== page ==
OPINION21 April 2011

Losing their voice

News Opinion

Scrapping the statutory ‘duty to involve’ is the wrong move at the wrong time, says BritainThinks’ Joe Caluori. Without it, public involvement will slide down local authorities’ to-do lists and citizens risks losing their voice in the debate over public sector cuts.

Broadly speaking I’d side with the second interpretation. We know from our work for local authorities that there is a huge challenge in local government in widening the circle – consulting and involving beyond the usual suspects.

While the duty to involve was far from perfect it did mean that local authorities had a responsibility to seek out the views of a wider cross-section of their community, ensuring that they hear the voices of the quieter parts as well as those who shout the loudest.

Essentially, scrapping the duty to involve means that when taking decisions, local government needs only be able to show they have made some attempt to consult a range of people, organisations and businesses, with the interpretation of whether the consultation is sufficient left in their own hands.

In a climate in which public sector budgets are being severely reduced, public sector workers have to spread their time much more thinly, as they cover work formerly done by departed colleagues. And it therefore follows that involving a wide range of people and organisations in decisions big and small will sink down their to-do list, until it is a last-minute add-on. In addition, the financial pressures facing public bodies will mean that local government will look for low-cost ways to consult and involve which may exclude some harder-to-reach groups.

Some would say that it’s fine for public involvement to slide down the priority list at a time of spending cuts, but in fact it is when resources are short that organisations like local councils need to make extra sure that their decisions reflect the views of people that use their services and the wider community.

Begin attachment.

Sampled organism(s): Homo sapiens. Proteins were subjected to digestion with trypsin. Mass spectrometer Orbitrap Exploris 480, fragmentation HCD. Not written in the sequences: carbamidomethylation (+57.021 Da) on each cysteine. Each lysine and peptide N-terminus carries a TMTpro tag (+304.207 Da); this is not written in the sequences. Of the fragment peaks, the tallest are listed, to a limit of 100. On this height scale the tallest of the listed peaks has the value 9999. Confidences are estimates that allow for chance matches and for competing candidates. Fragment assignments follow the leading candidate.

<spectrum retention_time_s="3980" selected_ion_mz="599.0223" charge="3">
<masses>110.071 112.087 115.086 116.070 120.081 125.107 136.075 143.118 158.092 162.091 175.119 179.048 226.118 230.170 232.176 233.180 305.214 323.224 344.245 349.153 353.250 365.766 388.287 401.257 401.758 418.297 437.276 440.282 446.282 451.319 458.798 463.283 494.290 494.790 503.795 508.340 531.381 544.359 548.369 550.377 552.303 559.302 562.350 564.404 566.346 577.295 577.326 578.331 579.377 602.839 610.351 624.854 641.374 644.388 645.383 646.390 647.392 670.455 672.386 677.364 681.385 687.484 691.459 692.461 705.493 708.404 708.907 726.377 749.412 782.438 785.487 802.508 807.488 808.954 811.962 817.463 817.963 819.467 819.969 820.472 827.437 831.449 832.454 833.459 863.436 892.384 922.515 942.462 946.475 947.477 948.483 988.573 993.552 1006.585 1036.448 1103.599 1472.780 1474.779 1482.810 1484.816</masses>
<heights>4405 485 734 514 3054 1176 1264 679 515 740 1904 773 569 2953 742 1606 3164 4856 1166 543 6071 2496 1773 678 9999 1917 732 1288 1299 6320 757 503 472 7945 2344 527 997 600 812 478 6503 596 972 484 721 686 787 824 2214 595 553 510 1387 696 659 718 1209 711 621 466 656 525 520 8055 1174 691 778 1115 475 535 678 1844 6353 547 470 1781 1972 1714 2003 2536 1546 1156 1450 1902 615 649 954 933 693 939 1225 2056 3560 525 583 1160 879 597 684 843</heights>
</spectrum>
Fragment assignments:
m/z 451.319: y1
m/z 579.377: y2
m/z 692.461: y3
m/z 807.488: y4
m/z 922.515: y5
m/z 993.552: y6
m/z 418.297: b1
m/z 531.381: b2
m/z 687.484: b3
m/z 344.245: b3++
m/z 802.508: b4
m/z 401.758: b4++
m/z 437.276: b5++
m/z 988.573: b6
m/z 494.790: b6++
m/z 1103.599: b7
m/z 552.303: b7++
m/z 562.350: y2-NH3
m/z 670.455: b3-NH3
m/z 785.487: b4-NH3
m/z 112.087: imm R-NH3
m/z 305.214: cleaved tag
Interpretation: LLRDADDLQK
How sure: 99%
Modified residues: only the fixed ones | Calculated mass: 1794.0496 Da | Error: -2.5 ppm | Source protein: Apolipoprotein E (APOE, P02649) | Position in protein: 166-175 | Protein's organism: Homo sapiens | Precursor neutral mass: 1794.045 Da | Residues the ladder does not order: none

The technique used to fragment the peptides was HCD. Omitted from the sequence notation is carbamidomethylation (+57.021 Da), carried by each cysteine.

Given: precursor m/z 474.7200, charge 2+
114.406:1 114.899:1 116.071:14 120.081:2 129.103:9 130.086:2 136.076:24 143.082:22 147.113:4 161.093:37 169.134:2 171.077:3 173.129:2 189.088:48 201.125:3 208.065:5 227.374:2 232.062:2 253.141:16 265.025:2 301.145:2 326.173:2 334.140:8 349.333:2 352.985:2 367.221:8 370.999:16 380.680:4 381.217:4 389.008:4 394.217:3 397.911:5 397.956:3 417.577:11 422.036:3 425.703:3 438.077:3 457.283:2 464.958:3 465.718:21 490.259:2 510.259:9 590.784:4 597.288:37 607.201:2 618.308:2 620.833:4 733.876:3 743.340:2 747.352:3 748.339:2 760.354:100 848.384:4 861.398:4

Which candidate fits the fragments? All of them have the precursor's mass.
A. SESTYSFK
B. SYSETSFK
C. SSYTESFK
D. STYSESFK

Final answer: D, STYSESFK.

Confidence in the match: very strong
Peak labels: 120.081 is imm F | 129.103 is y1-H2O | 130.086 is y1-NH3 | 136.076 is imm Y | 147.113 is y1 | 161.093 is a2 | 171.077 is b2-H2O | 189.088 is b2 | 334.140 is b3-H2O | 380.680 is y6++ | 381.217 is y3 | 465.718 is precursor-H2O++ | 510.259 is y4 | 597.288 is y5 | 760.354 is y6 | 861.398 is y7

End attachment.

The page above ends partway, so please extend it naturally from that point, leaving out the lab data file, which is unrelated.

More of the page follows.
Perhaps the current duty to involve is imperfect and could be streamlined – it’s certainly possible to see the argument that if everything is a priority then nothing is. But the truth is it’s impossible to judge the success of a policy that only came into force in April 2009, almost exactly two years ago.

The shift implied by introducing the duty to involve was a cultural one – it was never intended that bus-loads of involvement police would tour public sector organisations. That cultural shift will now be reversed just when it is needed the most, as central government push their ‘Big Society’ programme and spread limited resources around a worried community.

Joe Caluori is research lead for local government at BritainThinks

@RESEARCH LIVE

1 Comment

9 years ago

They haven't proposed to end healthwatch though, even though it is the involvement of people who use local care services this extends to supporting people to have a say on other aspects of public services which impact on health. Shame that local authorities and strategic commissioners don't seem to have realised this till now, and publicly supported LINks in a more whole hearted way prior to this fiasco.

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